Every island starts out abandoned, with just a lone dictator.  If that dictator is willing to shill for tourists through aggressive marketing, he might attract a bit of a crowd.  But the dictator will still be the dictator and the tourists just tourists.  That's not a great format for interesting conversation...

The little islands model just isn't conducive to building community and having great conversations.  Twitter isn't either, but for different reasons.  And Facebook?  Well it's Facebook.  G+?  *cricket cricket*.  If there's a solution to this problem I don't know what it is.  But I'm pretty sure the solution isn't blogs.

Steve Jobs on Experience

"A lot of people in our industry haven’t had very diverse experiences. They don’t have enough dots to connect, and they end up with very linear solutions, without a broad perspective on the problem. The broader one’s understanding of the human experience, the better designs we will have.” - Steve Jobs, Wired, February, 1996

Monday, August 6, 2012


I was thinking about chores today.  Maybe a strange thing to spend much time thinking about, sometimes your mind wanders to weird stuff when you're not paying attention.  Anyway, I was thinking about chores; specifically household chores.  You know, stuff like:
  1. Vacuuming
  2. Doing the dishes
  3. Unpacking the groceries
  4. Taking out the trash
  5. Putting stuff away
These chores kind of fall into a few different categories:
  1. Regularly recurring (trash)
  2. Sporadically recurring (groceries, dishes)
  3. Uncompelled recurring (vacuuming, putting stuff away)
With regularly recurring you have to take out the trash on trash day, every trash day, on the same day every week.  Sporadically recurring is, well, sporadic.  Some nights there aren't any dishes to do.  But when there are dishes to do, those dishes have to be cleaned.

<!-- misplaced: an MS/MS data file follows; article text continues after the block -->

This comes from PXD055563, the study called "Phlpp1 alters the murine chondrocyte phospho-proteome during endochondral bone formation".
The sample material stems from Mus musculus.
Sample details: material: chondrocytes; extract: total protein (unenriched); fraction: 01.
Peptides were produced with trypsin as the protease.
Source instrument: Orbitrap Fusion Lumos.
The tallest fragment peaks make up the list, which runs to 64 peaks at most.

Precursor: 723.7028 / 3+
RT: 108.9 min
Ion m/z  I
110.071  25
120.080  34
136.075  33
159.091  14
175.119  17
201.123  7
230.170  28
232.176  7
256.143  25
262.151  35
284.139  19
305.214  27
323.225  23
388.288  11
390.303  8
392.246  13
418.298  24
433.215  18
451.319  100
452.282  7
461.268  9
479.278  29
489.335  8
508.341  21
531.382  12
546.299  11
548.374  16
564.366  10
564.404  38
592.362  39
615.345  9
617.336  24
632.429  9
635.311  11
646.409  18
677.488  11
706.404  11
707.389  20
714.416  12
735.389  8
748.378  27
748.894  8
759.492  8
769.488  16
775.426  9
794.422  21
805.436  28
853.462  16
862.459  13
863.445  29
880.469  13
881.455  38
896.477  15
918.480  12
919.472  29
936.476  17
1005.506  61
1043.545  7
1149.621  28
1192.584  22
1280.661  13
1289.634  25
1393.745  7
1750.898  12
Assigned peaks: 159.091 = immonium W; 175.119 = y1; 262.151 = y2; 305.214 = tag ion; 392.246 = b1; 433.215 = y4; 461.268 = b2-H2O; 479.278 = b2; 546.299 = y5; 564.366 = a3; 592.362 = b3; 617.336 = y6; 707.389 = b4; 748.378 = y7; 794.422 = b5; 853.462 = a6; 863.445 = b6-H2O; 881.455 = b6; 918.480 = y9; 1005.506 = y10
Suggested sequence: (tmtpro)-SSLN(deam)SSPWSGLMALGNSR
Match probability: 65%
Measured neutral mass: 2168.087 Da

But uncompelled recurring is different.  There's no fixed external requirement that forces you to vacuum the floors, or clean all the stuff off the coffee table.  You could do these things on a regular schedule, but that would simply be your option, it's not an innate requirement.  And unlike the sporadically recurring chores, the line at which the chore must be done (the dishes are dirty) is not as clear (the floor is dirty?).  How dirty does the floor have to be before I *have to* vacuum it?  How much stuff must be laying on the coffee table before I clear it off?

I'd like to illustrate another interesting thing about the uncompelled recurring category with a story.  When I was growing up, my dad used to harp on my brother and I about putting stuff away after we'd used it, especially tools.  This was one of those classic dad things, he NEVER put his tools away, but he'd be on our case to clean up our stuff.  One day we'd just finished some project around the house, and he was going into the whole "lets get this cleaned up" routine, but then he did something different than usual and explained why he was on our case about it.  He said was that he personally had the bad habit of leaving stuff out, which not only meant stuff was cluttered but also meant he could never find anything when he needed it, and he hoped that he could instill in us a better habit, which he wished he had himself, of keeping everything it's right place, so we wouldn't have the same trouble. And to this day, I'm pretty fastidious about putting stuff back where it belongs, especially tools.

I take a couple of things away from that.  One is, explaining your motivation can be a more persuasive and effective method than just telling people to do something.  But the one that's relevant to this discussion is that with uncompelled recurring chores, you don't have to wait for the chore to pile up and do it all at once, you can proactively do a little bit of the chore a lot.

Can you believe I just wrote a whole blog post about chores?  Ridiculous!  But my point is really simple, keeping code clean is a lot like keeping a house clean.  It's a chore, and different parts of it may fall into the same categories.  But I think it's clear that most code related chores are of the uncompelled recurring category.  That means there is no clear event at which the chore must be done (like trash day).  And there is no obvious state which forces your hand (like dirty dishes).  Which means it's all discipline.  But also means you can do a little bit all the time and stay fairly well on top of it.

To be honest, I think this a better metaphor than "technical debt."  Which is really too bad, because I hate doing chores.